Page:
In an effort to familiarize myself with a real web development framework, I decided to create a new performance statistic for World of Tanks, and a MEAN stack application to track and visualize it.
The metric I created was meant to represent several metrics (damage done per battle, win rate, experience earned per battle, kills per battle) with a single number. Conventional performance metrics were based on a player's lifetime statistics, which encouraged players to create new accounts with low battle counts to artificially inflate their statistics. I hoped to address this issue by basing the player's stats on a sample of their top "sessions" of 5 back to back matches, which would encourage players to play often to beat their previous session record.
An example visualization of the metric, showing the player's rank against others, and the different numbers representing their individual ranks compared to other players in the specified vehicle.
One of the most interesting challenges of the project was working with callbacks, an essential concept in web development that I had never used before. Because the information displayed on the website was all based on data stored in my database and data pulled from official World of Tanks APIs, not all of the data on the page would be immediately available. I had to design placeholders to display while the data was being accessed by API requests, and write my callbacks to replace these placeholders when the real data was available.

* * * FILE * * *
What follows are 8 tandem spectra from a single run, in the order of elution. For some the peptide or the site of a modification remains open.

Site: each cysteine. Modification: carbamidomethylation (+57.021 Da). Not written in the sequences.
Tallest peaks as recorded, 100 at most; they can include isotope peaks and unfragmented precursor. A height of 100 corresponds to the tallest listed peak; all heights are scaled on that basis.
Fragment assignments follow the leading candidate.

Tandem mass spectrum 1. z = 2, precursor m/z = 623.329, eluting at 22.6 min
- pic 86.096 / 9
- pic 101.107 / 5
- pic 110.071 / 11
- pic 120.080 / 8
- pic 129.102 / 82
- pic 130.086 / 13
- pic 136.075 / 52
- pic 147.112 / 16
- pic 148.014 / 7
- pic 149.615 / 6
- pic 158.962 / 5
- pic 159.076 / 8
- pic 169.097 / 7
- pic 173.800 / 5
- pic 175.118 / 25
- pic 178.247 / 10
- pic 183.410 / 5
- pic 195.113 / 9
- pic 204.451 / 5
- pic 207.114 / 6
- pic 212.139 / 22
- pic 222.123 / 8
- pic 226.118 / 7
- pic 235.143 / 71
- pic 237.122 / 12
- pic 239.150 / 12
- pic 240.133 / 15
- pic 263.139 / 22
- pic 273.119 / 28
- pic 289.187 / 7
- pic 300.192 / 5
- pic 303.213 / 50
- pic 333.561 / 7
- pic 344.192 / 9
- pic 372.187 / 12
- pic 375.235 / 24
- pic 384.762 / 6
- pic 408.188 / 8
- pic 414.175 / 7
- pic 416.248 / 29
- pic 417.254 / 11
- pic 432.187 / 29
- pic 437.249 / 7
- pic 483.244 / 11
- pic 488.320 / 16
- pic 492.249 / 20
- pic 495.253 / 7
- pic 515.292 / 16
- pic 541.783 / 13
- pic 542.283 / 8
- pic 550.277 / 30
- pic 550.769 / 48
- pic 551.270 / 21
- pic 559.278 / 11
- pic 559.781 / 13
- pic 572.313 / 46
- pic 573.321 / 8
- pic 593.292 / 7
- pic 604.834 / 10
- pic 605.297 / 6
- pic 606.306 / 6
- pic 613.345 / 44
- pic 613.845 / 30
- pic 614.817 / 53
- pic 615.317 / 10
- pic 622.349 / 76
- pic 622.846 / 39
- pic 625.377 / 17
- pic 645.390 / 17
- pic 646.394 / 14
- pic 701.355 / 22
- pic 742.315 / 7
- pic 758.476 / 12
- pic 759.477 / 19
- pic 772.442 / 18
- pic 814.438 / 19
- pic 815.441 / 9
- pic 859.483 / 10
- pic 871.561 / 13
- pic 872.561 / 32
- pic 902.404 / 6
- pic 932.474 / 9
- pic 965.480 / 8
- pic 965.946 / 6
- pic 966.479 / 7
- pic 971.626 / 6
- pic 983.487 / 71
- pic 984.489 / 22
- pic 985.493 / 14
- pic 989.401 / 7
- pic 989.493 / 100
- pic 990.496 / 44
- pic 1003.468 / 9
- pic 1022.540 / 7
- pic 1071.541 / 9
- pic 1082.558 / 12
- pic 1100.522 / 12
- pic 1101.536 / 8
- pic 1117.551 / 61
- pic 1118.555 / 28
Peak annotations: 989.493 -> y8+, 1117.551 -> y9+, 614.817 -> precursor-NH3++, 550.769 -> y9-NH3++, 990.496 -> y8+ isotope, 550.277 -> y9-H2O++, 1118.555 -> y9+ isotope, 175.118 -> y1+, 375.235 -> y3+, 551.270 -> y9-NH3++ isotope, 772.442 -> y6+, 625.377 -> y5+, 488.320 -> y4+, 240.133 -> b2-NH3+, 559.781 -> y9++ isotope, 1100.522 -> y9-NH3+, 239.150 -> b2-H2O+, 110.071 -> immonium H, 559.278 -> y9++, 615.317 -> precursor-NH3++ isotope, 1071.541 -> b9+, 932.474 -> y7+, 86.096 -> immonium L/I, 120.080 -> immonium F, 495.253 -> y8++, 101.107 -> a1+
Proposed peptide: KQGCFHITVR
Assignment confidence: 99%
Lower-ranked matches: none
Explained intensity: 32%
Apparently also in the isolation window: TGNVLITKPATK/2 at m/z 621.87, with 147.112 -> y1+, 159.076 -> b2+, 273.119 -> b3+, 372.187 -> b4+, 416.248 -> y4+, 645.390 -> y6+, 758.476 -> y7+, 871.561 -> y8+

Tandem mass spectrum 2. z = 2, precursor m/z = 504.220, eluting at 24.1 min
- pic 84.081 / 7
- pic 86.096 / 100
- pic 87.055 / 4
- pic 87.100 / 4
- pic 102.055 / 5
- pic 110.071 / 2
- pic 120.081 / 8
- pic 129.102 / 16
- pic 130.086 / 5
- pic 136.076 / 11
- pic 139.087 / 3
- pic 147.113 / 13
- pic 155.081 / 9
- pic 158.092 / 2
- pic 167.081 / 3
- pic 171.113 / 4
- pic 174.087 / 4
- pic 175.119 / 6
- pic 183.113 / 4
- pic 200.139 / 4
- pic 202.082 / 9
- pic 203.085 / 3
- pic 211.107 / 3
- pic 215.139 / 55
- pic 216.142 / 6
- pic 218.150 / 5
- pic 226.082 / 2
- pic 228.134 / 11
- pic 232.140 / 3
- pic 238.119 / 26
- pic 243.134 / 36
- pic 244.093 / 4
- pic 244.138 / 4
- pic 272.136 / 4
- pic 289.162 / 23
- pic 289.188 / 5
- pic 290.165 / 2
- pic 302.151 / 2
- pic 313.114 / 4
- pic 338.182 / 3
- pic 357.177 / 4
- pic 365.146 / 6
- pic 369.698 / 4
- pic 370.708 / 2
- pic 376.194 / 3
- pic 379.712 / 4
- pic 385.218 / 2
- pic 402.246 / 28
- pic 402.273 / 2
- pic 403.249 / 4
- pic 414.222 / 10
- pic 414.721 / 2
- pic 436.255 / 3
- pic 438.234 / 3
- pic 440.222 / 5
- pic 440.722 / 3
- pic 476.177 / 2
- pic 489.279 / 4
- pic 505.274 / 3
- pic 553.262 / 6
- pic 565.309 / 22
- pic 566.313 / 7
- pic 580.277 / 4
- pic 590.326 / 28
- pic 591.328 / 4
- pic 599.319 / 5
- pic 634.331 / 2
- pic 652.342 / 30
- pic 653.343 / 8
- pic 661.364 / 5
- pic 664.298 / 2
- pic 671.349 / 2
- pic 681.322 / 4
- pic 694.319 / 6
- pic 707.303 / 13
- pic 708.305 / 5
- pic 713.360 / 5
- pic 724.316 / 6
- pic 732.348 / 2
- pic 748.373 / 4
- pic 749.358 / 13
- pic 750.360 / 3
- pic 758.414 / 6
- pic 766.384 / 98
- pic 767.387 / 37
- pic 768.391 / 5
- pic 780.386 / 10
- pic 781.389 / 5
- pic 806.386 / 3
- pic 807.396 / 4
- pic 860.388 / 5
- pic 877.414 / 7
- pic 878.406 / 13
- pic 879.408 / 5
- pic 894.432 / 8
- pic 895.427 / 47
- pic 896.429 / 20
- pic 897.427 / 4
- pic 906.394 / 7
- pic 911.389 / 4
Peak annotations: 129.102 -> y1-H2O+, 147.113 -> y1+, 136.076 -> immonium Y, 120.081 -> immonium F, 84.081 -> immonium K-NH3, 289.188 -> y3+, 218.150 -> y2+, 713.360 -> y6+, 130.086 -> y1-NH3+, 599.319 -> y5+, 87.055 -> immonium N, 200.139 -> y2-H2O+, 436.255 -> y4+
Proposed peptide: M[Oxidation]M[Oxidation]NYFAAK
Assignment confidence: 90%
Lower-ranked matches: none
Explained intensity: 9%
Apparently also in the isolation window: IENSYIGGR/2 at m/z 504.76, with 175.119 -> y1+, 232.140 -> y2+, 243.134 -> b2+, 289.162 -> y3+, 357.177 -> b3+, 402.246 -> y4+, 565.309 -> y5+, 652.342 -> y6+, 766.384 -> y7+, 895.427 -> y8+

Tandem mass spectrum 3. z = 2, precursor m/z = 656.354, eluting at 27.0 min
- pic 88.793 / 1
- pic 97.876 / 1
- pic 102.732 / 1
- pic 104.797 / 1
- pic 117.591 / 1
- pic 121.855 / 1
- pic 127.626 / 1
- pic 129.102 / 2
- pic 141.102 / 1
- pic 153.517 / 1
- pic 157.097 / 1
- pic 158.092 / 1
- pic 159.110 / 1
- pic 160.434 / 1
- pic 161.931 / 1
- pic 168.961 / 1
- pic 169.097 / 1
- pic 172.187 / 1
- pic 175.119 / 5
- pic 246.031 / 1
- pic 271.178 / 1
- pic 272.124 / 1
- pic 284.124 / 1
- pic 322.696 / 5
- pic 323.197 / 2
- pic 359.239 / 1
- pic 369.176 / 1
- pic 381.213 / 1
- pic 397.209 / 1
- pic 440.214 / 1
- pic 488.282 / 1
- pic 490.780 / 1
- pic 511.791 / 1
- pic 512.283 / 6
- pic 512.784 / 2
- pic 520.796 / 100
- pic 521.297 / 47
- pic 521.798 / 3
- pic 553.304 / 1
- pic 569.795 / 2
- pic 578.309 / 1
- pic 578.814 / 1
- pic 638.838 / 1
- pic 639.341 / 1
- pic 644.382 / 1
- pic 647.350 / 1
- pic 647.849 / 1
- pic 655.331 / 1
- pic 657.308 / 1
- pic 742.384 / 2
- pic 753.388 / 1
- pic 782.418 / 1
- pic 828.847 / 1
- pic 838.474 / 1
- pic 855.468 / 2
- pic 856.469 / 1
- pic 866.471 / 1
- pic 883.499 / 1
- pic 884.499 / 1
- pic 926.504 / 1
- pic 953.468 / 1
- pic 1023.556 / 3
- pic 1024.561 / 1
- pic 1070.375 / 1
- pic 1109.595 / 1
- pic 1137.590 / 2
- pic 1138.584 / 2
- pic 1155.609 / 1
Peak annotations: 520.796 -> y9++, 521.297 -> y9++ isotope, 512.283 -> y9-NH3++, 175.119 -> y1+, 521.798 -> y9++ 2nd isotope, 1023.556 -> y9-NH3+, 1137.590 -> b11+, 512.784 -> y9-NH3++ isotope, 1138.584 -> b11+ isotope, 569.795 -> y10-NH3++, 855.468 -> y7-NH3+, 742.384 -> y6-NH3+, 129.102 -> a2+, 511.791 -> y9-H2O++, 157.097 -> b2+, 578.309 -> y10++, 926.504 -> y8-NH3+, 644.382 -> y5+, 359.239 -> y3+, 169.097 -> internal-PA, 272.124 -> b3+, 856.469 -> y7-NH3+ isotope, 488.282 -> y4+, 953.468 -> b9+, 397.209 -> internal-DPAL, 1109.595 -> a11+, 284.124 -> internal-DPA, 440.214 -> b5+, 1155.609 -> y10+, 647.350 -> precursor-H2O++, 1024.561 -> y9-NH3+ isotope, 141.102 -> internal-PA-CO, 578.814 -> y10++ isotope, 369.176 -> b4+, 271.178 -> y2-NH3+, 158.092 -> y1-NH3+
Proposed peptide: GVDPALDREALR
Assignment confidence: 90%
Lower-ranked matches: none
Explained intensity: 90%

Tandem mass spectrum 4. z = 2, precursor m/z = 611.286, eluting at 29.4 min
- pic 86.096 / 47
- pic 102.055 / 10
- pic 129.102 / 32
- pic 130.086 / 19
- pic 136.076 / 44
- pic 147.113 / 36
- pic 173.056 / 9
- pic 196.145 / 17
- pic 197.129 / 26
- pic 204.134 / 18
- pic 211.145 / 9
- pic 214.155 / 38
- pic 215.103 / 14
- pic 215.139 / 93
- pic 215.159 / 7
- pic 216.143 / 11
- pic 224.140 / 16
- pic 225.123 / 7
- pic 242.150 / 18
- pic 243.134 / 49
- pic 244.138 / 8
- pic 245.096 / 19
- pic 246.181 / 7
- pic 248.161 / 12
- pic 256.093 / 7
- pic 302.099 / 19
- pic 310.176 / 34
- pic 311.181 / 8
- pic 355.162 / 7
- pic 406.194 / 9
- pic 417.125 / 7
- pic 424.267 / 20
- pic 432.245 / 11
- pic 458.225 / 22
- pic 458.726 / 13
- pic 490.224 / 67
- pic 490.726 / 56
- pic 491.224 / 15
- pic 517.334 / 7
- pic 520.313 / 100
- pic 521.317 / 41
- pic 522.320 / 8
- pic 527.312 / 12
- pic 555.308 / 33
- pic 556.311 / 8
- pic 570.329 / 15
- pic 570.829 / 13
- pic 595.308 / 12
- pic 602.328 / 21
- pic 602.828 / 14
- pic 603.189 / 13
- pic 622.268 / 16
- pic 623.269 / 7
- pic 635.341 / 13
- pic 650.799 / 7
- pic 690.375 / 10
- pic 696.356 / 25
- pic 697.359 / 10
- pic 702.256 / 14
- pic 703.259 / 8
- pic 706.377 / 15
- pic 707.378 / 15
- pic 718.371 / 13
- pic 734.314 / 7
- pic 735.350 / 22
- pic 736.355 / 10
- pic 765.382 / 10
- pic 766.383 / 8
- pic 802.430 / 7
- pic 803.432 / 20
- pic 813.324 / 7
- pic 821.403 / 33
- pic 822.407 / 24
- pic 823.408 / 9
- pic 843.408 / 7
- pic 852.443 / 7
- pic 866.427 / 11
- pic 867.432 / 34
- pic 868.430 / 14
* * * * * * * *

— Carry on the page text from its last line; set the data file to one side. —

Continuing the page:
Initially, I was pulling all of my data from the World of Tanks API with each request. This was necessary to get updates for player statistics, but not to get static information such as vehicle names and pictures. I quickly started hitting API usage limits, so I wrote code to automatically cache information that I knew would be static in my own database, and check my database for data before requesting it from the World of Tanks API.
After testing the service with a group of top players, Wargaming, the World of Tanks developer, used the session based statistic concept in their own player contest, rewarding players with the top sessions with in game prizes. My interest in the game waned after the beta test with top players, so the service never got a public release.